05/30/2023 | Press release | Distributed by Public on 05/31/2023 02:05
Honourable House Chairperson;
Deputy Minister of Correctional Services, Nkosi Phathekile Holomisa;
Deputy Minister of Justice and Constitutional Development, John Jeffery;
Ministers and Deputy Ministers from sister Departments;
Honourable Members of the Portfolio Committee on Justice and Correctional Services;
Members of the National Council for Correctional Services;
Members of the Parole Boards;
Ladies and Gentlemen;
It is a great honour to table the Department of Justice and Constitutional Development budget.
I take this opportunity to extend warm congratulations to Madam Justice Mahube Betty Molemela, who has been appointed as the President of the Supreme Court of Appeal by His Excellency President Ramaphosa, effective 1 June 2023.
The appointment of President Molemela to the high echelons of the leadership of the Supreme Court of Appeal and Judiciary bodes well for our collective efforts to transform the Judiciary. Announcing the appointment of Justice Molemela as President of the Supreme Court of Appeal, President Ramaphosa said:
"Justice Molemela's appointment adds impetus to the continuing transformation of key institutions of our democracy, including the Judiciary. Justice Molemela is an outstanding jurist who will play a critical role in entrenching justice for all South Africans."
On this day 30 years ago, the then Appellate Division delivered one of the most significant judgments, which dealt a massive blow to the apartheid scheme of racial segregation in the famous case of Oos-Randse Administrasieraad en 'n Ander v Rikhoto.
Apartheid condemned black families to live in rural areas remote from decent employment.
Black men who found work in urban centres had to leave their families behind. If a man was employed continuously for ten years at the exact location, he could claim that place as his permanent residence, and his wife could join him.
However, employers gave workers successive annual contracts of employment. The then government ruled that ten subsequent yearly contracts at the exact location were not continuous employment for ten years and did not entitle the worker's family to join him.
This law hurt and disembowelled thousands of black family units and black people who could not access permanent resident rights in the country of their birth. To date the country's family unit is still reeling from the Apartheid government policies that were aimed at disintegrating black families.
The judgment in Rikhoto delivered by the then Appellate Division on this day in 1983 reversed the racist policy. It held that ten successive annual contracts were ten years of continuous employment.
Let us acknowledge the lasting effects of this momentous decision on members of our communities and work together towards upholding justice and equality for all. Our past decisions have influenced our present, but we can collaborate to strive towards a brighter future.
The Department of Justice and Constitutional Development plays a pivotal role, serving as the driving force behind the new society we desire through the lens of our Constitution.
As Minister of Justice and Correctional Services since 2019, Deputy Minister Jeffery and I have been working hard to address our Department's many challenges. Unfortunately, external factors such as the COVID-19 pandemic, ransomware attacks, and power outages have harmed our progress.
Despite these obstacles, our efforts have yielded positive results. We have seen an overall improvement in the departmental performance with notable increases. In the 2022/23 financial year, the departmental performance was over 80%.
The Department's performance has increased by 30%. The performance increase is significant compared to our Department's performance in the 2019/20 financial year.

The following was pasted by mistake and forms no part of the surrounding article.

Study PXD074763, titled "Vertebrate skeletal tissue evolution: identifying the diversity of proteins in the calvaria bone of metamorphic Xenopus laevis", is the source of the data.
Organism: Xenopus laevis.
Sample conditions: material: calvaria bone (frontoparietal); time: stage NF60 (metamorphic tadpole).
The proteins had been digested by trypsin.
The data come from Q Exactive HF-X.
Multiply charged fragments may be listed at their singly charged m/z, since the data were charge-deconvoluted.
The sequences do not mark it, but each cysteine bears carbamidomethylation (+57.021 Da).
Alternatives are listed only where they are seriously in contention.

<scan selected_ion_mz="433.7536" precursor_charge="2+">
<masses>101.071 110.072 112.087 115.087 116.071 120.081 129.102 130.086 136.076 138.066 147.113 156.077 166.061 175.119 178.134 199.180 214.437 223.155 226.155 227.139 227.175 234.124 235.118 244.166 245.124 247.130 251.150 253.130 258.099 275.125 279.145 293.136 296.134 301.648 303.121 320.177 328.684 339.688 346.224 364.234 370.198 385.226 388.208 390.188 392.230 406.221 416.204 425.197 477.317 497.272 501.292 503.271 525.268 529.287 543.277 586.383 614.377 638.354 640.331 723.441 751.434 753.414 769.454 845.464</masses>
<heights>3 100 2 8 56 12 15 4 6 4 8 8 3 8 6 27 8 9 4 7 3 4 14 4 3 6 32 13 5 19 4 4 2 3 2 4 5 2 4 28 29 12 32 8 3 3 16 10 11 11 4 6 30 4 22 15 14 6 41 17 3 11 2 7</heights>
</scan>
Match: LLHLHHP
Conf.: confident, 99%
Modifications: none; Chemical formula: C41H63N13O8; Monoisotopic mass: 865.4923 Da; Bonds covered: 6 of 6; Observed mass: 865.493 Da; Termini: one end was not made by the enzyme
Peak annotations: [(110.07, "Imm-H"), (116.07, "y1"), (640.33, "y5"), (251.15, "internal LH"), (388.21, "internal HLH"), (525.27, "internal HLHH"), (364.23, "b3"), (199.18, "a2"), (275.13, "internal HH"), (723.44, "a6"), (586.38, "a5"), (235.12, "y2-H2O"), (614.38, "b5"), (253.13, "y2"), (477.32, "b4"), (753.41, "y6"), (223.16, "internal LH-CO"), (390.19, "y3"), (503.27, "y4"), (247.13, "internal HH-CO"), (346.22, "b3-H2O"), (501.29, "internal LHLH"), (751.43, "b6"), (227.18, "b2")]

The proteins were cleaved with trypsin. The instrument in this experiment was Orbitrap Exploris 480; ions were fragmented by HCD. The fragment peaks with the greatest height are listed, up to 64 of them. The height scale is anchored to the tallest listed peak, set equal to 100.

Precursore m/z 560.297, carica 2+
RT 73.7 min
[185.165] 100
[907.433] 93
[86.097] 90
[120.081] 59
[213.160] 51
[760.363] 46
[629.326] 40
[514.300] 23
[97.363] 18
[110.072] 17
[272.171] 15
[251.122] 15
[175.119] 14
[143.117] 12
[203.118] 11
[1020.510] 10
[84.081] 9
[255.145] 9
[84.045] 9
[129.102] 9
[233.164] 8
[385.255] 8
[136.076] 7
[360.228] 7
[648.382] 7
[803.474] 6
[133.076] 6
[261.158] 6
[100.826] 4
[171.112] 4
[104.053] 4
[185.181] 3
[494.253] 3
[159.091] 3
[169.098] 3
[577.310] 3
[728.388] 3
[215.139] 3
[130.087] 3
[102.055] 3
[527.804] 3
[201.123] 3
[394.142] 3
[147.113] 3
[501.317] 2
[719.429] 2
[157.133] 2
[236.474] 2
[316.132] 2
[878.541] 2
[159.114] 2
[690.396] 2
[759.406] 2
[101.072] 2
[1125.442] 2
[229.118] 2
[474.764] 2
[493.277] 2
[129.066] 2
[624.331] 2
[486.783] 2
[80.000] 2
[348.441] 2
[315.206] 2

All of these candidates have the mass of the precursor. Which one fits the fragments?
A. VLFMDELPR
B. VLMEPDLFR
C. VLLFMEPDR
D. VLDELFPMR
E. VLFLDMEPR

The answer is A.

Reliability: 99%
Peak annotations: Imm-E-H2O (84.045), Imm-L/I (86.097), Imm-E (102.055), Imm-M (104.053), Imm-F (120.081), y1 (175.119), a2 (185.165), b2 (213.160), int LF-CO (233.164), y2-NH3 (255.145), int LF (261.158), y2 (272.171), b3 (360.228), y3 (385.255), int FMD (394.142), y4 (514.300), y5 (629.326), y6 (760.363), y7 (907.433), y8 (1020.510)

Today we table our budget for the financial year 2023/24, which amounts to R23.2 billion (twenty-three comma two billion). The budget will enable the Department of Justice and Constitutional Development to uphold and protect the Constitution and the rule of law and render accessible, fair, speedy, and cost-effective administration of justice in the interests of a safer and more secure South Africa.
The budget allocation to the Department is imperative for promoting safer communities and instilling trust in our criminal justice system. It will enable us to enhance our criminal justice system and effectively apprehend and prosecute criminals who threaten individuals and communities.
We have outlined several priorities to achieve our 2023/24 Financial Year objectives.
These include strengthening institutions involved in fighting crime and corruption, implementing modernisation and digitisation initiatives, increasing access to justice, transforming the legal profession, systematically addressing gender-based violence and femicide, safeguarding the human rights of vulnerable groups, and dismantling outdated apartheid and colonial-era legislation.
We should not be deceived by the prophets of doom that we're a failed state. Where there are challenges, we must confront them, we can't bury our heads in the sand.
Let me quote from Steven Friedman when he wrote:
''The 'failed state' prejudice hides the fact that, in many countries including this one, states do some things well even if they do many others badly. The South African state may get much wrong. But it has free and fair elections, independent courts and enables its citizens to enjoy basic freedoms, even if only some have the means to enjoy them. This makes a real difference to people's lives - millions living with HIV and AIDS are alive today only because democracy's freedoms enabled activists to fight for them. And so, when there are huge problems, there are also possibilities for change which the 'failed state' chorus cannot see.
Making this country into one in which everyone enjoys the rights which being the citizen of a state is meant to offer may seem like a tall order. But it becomes impossible if we allow ourselves to be misled by a prejudice posing as science''.
Today marks the beginning of the Court in Malawi to decide whether Messiers Shipilero Gama well known as Shepperd Bushiri and his wife are extraditable to South Africa or not, the relevant officials are in Malawi to give evidence as per the requirements of the courts in Malawi. We will await the outcomes of the hearing. This is a matter of national interest to the South African government. This shows that the wheels of justice are turning.